Let $F=\mathbb{R}(t)$ be the field of rational functions in the variable $t$ with real coefficients. We regard $F$ as a structure of type $(+ \times -\,\, 0\,\, 1)$. Then

The (positive) existential theory of $F$ is effectively computable (e.c.)

The full first-order theory of $F$ is not e.c.

Proof of 1: Suppose that a system of polynomial equations has a solution $\bar{r}$ in $F$. Here $\bar{r}$ is a tuple of rational functions. Choose a real number $s$ that is not a root of any of the denominators of the rational functions $r_i$ and substitute $s$ for $t$ in $\bar{r}$, to obtain a tuple of real numbers that satisfies the same system of equations. Conversely, a tuple of reals that satisfies a given system of equations is already a tuple of rational functions. It follows that the existential theory of $F$ is e.c. if and only if the existential theory of $\mathbb{R}$ is e.c. But the last statement is true, by a well-known theorem of Tarski.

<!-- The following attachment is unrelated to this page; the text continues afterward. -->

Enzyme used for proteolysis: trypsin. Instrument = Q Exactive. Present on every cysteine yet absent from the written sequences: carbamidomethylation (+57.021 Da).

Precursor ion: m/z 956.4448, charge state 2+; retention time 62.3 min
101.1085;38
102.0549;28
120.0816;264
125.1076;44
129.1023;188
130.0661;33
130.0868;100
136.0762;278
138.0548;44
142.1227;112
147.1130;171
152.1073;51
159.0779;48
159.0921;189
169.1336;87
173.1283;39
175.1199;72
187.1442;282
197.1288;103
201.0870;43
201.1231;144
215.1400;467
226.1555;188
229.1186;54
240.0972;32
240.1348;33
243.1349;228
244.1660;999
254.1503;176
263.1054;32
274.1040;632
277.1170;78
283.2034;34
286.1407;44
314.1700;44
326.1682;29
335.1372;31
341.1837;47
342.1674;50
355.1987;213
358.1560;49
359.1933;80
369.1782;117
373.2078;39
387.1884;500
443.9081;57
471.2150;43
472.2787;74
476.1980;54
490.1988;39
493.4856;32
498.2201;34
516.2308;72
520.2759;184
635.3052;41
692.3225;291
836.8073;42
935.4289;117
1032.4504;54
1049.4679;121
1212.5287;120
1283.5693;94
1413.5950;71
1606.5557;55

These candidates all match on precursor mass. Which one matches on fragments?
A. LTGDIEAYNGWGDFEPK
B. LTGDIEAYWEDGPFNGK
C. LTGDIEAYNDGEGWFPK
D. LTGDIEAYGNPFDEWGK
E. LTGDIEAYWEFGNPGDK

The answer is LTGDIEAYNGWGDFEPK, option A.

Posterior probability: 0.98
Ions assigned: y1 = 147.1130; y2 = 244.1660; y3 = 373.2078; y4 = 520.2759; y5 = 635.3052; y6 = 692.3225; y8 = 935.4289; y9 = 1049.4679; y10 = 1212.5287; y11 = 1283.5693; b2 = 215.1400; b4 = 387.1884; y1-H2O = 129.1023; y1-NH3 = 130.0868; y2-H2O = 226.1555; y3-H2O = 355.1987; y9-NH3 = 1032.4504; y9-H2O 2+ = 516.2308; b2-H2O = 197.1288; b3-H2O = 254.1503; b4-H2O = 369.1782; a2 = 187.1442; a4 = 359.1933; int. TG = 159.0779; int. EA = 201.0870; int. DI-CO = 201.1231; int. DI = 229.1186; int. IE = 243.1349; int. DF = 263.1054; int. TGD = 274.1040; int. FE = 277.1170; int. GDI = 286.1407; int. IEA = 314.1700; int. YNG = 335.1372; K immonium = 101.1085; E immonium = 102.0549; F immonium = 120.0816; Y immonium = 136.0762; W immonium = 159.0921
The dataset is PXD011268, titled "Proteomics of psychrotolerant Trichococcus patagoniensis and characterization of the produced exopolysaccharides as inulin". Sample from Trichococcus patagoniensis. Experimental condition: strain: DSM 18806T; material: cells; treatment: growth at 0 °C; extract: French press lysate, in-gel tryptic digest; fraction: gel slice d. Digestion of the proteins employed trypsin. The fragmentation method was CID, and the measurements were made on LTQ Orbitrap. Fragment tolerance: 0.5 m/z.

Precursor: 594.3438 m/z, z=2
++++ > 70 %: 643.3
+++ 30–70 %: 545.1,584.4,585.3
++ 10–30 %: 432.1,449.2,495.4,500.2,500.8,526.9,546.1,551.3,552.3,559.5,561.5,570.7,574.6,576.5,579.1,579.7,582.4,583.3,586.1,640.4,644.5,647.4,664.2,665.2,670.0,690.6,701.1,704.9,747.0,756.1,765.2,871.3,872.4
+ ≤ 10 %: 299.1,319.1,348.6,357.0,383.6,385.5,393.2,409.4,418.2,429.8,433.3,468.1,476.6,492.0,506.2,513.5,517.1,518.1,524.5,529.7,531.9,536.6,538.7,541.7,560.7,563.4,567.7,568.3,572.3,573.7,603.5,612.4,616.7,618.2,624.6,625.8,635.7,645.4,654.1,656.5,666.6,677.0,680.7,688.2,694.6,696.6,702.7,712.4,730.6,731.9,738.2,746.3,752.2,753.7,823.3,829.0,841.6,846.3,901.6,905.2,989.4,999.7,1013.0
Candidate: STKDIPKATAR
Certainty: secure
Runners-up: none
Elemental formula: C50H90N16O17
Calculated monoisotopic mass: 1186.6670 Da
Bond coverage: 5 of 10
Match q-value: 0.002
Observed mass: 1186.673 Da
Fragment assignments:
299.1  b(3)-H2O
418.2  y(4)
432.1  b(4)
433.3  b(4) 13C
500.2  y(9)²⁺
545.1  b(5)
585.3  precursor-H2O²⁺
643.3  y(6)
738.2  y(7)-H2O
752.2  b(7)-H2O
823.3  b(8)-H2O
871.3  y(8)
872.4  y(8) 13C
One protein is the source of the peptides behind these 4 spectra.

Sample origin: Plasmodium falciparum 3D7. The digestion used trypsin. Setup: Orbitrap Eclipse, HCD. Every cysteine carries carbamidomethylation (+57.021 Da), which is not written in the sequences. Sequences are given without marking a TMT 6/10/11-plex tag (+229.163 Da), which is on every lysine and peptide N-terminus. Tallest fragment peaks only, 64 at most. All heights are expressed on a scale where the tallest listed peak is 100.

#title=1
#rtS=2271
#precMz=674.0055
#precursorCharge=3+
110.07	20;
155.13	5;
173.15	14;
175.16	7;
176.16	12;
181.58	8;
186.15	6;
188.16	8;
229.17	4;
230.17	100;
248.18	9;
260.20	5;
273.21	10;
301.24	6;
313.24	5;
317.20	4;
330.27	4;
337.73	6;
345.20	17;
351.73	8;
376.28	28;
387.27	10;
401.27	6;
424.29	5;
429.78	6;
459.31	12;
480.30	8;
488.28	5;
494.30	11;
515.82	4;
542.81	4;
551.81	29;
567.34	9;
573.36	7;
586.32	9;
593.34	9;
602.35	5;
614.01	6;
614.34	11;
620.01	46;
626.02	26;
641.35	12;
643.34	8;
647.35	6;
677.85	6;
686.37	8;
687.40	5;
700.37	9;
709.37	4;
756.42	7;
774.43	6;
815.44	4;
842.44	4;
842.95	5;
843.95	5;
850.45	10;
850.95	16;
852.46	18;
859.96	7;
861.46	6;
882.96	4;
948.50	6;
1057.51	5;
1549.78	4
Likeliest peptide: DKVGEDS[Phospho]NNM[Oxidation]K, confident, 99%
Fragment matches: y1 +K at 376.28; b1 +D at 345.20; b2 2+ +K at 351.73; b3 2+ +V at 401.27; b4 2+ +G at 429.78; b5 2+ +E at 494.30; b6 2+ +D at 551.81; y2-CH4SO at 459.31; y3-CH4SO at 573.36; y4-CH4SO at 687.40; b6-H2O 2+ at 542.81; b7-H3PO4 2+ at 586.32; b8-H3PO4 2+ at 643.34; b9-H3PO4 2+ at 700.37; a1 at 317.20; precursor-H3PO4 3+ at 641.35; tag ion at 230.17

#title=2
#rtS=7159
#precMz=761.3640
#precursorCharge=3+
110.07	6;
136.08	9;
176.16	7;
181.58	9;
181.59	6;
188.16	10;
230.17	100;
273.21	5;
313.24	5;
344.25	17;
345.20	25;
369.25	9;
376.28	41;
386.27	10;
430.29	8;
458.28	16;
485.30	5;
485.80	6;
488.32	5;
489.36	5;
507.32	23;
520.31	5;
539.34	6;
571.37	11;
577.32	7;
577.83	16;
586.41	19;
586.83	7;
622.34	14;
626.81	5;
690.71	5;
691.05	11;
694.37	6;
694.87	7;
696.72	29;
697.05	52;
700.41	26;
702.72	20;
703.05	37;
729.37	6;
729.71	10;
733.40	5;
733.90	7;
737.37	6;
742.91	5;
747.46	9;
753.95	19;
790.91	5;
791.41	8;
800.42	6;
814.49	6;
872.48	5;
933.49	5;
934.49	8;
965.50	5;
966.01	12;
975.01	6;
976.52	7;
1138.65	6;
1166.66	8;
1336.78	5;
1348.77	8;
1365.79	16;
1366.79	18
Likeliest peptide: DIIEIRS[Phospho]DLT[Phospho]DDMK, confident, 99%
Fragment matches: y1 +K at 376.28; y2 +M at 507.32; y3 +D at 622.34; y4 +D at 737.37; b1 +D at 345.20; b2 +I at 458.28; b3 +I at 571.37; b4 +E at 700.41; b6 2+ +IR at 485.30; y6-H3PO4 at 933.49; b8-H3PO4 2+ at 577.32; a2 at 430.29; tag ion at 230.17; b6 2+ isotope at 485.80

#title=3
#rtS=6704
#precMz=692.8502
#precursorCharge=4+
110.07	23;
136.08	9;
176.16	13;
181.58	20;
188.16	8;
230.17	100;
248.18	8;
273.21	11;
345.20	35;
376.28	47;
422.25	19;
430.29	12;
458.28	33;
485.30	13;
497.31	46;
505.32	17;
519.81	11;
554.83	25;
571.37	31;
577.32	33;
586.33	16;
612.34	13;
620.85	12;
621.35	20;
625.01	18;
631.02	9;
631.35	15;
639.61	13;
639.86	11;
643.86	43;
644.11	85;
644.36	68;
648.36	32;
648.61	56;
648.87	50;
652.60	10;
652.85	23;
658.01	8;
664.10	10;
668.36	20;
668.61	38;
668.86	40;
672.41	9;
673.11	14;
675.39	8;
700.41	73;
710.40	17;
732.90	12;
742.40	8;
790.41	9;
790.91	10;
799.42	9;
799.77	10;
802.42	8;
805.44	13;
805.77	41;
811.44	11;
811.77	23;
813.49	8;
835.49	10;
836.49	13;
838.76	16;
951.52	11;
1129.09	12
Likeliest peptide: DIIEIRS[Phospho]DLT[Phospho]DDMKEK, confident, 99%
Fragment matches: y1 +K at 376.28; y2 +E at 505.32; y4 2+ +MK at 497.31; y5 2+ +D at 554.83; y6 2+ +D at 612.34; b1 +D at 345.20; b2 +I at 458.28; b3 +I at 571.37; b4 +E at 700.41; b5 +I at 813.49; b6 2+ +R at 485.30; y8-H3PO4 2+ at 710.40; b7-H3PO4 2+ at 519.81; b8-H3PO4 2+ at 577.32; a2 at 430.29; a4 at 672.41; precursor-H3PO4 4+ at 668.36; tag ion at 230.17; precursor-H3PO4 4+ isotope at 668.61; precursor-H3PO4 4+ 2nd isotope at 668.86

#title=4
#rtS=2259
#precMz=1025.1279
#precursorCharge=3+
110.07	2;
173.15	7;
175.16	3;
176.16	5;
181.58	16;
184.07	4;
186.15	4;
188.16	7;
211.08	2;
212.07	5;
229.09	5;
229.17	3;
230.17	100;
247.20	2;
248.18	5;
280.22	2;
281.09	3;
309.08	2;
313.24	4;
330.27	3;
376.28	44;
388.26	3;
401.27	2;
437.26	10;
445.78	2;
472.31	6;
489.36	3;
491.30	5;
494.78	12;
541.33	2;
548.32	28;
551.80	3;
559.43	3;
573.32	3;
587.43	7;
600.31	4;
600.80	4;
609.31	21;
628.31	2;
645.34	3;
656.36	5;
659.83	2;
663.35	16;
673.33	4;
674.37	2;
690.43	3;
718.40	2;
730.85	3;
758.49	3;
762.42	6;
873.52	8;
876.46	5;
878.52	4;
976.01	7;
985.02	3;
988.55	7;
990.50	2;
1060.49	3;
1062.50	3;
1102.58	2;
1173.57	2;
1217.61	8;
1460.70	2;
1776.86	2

Proof of 2: A proof of the undecidablity of the first-order theory of $F$ (actually $\mathbb{R}$ can be replaced by any archimedian formally real field) is the subject of a 1961 paper by Raphael Robinson here. Especially, look at Section 3, "The Method of Julia Robinson." The argument shows (amazingly) that the natural numbers can be defined in $F$.